# Help identifying a theorem about representations of an orthogonal linear transformation

I'm looking for some information on a theorem presented in my linear algebra notes stated without name - basically it states that (taken verbatim):

If $f: V \rightarrow V$ is an orthogonal linear transformation on a finite dimensional real inner product space, there exists an orthonormal basis of V of the form:

$$(u_1,v_1,u_2,v_2,...,u_k,v_k,w_1,...,w_l)$$

(I am slightly confused as to why the basis was presented in this form)

And it goes on to state that the matrix of the transformation can be represented as being 'block diagonal', with blocks of the form:

$$\begin{bmatrix} cos(\theta_k) & -sin(\theta_k) \\ sin(\theta_k) & cos(\theta_k) \\ \end{bmatrix}$$

or $\pm1$ along the diagonal.

There is no proof or name given and I was wondering if someone could recognize this theorem so I could find an alternative resource that gives a detailed explanation and proof of this theorem.

This is the existence of the canonical form of an orthogonal matrix. The proof boils down to showing that all of the eigenvalues of an orthogonal matrix have modulus $1$: Its real eigenvalues are $\pm 1$, and lead to the diagonal elements $\pm 1$. Since (real) orthogonal matrices are real, the nonreal eigenvalues come in complex conjugate pairs $\cos \theta_j \pm i \sin \theta_j$, and block diagonalizing w.r.t. the sums of eigenspaces for such pairs gives blocks of the form $$\begin{pmatrix}\cos \theta_j & -\sin \theta_j\\ \sin \theta_j & \cos \theta_j\end{pmatrix}.$$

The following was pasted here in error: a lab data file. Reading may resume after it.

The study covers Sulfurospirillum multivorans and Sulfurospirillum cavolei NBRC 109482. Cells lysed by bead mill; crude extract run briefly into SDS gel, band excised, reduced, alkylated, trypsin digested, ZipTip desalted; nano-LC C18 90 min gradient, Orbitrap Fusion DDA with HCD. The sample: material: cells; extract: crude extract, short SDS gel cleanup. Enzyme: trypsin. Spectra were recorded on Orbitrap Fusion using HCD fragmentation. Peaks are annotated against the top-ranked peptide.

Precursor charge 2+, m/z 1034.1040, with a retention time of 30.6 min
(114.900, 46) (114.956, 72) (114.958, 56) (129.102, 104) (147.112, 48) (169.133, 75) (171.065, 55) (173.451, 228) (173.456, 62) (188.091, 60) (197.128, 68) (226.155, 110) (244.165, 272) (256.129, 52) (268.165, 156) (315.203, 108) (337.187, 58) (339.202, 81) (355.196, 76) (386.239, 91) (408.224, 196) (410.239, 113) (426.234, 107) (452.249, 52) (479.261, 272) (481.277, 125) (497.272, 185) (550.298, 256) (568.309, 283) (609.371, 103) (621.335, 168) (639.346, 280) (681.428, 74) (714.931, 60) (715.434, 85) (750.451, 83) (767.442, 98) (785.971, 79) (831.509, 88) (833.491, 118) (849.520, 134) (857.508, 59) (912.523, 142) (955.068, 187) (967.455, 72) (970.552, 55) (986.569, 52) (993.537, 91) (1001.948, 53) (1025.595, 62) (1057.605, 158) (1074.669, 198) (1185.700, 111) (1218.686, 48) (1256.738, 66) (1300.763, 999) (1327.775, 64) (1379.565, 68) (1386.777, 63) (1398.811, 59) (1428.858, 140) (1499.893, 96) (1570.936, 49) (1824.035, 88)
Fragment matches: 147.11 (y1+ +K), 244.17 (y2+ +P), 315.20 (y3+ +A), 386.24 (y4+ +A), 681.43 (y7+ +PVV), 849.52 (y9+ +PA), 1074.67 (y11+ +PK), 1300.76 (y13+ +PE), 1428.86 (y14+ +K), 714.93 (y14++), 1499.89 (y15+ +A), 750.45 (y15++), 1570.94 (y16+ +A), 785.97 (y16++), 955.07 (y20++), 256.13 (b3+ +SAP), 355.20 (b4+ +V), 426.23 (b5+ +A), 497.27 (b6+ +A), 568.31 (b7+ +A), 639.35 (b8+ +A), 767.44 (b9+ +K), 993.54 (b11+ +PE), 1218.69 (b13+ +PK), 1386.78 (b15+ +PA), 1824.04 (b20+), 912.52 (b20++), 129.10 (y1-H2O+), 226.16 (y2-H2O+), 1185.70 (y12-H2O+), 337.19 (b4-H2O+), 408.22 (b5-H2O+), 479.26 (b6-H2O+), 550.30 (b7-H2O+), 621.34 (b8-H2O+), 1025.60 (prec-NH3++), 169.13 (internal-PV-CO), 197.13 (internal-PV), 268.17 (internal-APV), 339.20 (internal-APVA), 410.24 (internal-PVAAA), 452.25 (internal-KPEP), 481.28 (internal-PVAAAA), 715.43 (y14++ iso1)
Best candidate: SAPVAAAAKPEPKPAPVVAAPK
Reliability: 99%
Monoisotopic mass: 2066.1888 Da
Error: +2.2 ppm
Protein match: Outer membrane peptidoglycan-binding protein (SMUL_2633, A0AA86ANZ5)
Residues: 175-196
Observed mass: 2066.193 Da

• By block diagonalizing, do you just mean to find a basis to which the matrix of the linear transformation $f$ in two dimensions is of that form? – Eweler Oct 13 '14 at 12:02
• I wasn't speaking very precisely, but yes, one takes $1$-d eigenspaces $E_{\pm}$ corresponding to a pair of conjugate eigenvalues $\cos \theta_j \pm i \sin \theta_j$, and in an orthogonal basis $(u_j, v_j)$ of $E_j = E_j^+ \oplus E_j^-$, the restriction of the orthogonal matrix to $E_j$ is given by the above $2\times 2$ matrix (or the matrix replacing $\theta_j$ with $-\theta_j$, depending on some choices). In particular, the above block appears in the canonical form corresponding to the basis elements $(u_j, v_j)$ in the guaranteed adapted basis. – Travis Oct 13 '14 at 12:12
If you choose an orthonormal basis of $V$ and view $f$ as a matrix it is an orthogonal matrix. In the wikipedia article you'll see that the form you mention is called the canonical form. There is a stackexchange question but I'm not sure how helpful it is. In any case, I hope knowing the terminology will make it easy to find a proof.